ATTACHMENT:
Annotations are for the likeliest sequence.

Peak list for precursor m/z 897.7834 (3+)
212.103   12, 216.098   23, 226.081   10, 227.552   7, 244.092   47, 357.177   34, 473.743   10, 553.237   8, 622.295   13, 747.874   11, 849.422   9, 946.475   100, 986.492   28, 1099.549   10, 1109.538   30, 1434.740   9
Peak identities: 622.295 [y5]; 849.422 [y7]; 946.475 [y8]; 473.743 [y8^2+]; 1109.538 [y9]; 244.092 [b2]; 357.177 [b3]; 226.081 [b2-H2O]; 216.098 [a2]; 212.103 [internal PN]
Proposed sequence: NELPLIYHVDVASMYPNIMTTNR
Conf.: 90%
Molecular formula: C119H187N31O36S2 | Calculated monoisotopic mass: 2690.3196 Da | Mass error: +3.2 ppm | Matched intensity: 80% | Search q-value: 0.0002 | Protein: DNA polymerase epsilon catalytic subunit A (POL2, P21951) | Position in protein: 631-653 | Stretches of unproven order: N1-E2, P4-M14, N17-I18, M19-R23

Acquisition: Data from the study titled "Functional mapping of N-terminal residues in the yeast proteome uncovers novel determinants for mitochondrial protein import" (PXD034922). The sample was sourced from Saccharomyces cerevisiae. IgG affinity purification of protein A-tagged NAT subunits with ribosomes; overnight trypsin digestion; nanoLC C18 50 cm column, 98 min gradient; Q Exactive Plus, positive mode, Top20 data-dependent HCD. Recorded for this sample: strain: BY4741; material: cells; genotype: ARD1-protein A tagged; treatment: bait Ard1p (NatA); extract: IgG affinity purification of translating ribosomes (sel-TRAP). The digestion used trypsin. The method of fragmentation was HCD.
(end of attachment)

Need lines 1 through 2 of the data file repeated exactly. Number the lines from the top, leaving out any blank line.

Annotations are for the likeliest sequence.

Peak list for precursor m/z 897.7834 (3+)